Flagstone is one of the most popular choices for paving pretty much anything in front yards and back yards. And it’s easy to see why! It’s durable, relatively cheap, easy to install and has a huge variety of styles and uses! You can pave a bigger area, like a patio, with it, or just create a walkway as a stone path! Let’s start with the advantages:
Advantages of Flagstone
- First, it’s durable. Flagstone is basically solid rock. It’s not going to break, crack or erode easily. And even if, depending on how you placed it, it may be quite easy to replace!
- Also, it’s cheap. At about $3-$5 per square foot, flagstone is quite affordable. Of course, fancier, more exotic types are more expensive, up to $25 per square foot.
- It offers huge variety. You can use the same color for all stones, two very similar shades or completely different shades. From very light, sand-colored stone to very dark stone – whatever you need!
- It is very versatile. You can put it in a bed of concrete for a rather smooth floor, or put it directly in the earth for some grass in the space between the rocks. Or put them in the earth with a bigger distance between each for a stone path.
- Very interesting material. Every stone is unique, so it looks both natural and interesting – much more than the exact same pattern over and over again. Maybe not the best choice for a modern, sleek look, but perfect for pretty much everything else!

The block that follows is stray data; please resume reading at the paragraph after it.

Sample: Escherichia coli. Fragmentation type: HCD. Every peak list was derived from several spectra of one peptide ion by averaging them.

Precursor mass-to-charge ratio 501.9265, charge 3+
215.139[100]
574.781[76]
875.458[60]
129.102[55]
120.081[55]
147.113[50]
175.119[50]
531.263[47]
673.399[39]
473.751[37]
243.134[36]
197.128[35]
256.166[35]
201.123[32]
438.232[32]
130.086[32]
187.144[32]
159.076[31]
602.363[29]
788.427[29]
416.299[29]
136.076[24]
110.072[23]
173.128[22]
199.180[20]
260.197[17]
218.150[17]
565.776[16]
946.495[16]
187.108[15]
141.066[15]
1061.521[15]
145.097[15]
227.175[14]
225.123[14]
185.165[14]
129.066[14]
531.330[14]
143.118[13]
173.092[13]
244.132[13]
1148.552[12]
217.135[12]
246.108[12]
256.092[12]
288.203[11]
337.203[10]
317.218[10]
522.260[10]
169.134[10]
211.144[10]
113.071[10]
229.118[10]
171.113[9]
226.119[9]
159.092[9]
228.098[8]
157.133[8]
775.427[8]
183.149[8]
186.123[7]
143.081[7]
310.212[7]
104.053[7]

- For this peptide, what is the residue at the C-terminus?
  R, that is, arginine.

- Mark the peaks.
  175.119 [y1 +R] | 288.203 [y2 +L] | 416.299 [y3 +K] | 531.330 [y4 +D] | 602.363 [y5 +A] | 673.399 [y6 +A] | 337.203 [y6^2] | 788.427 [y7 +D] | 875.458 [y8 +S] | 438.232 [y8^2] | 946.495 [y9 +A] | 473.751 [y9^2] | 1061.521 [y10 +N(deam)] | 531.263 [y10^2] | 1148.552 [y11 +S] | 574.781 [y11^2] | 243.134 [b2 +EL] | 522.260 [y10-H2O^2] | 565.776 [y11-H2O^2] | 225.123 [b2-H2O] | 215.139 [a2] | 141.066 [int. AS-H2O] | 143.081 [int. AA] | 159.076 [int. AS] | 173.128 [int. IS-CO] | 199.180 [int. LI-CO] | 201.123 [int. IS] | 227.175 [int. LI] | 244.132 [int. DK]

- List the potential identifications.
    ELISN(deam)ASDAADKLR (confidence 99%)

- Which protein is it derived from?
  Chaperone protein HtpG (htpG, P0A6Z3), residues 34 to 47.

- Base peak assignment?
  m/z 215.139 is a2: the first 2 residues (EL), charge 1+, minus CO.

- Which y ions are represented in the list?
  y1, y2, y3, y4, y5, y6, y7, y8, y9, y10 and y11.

- It is low maintenance. Rather easy to wash if necessary, and doesn’t require any special care. A great feature if you are lazy!
- Natural and lively. Especially if placed directly in the earth, it’s a great stone to walk bare foot on, with patches of grass or moss in between.
- No drainage problems if you plant it directly in the earth.
Disadvantages of Flagstone
- Can be expensive. Didn’t I just put “cheap” as an advantage? Yes, there’s cheap flagstone, but also expensive one. If you want something a little more exotic or exciting, it may be quite costly.
- When natural, not perfectly even. This can be an inconvenience when you put furniture on it.
- Erosion can be a problem with softer flagstone, like sandstone. The natural wear and tear will show after years, leading to discolored stones.
How to install flagstone
There’s basically three options:
- Placed in earth
- Placed in sand and gravel
- Placed in concrete
When you put the stones in earth, you can have grass or moss in between each stone. For flagstone in sand and gravel, you can either be filled with sand or can be mortared for a smoother surface. When placed in concrete, there should be mortar in the spaces between.
Flagstone placed in a bed of sand and gravel is also called Dry-laid Flagstone while placed in mortar/concrete is called Mortared Flagstone (suprise).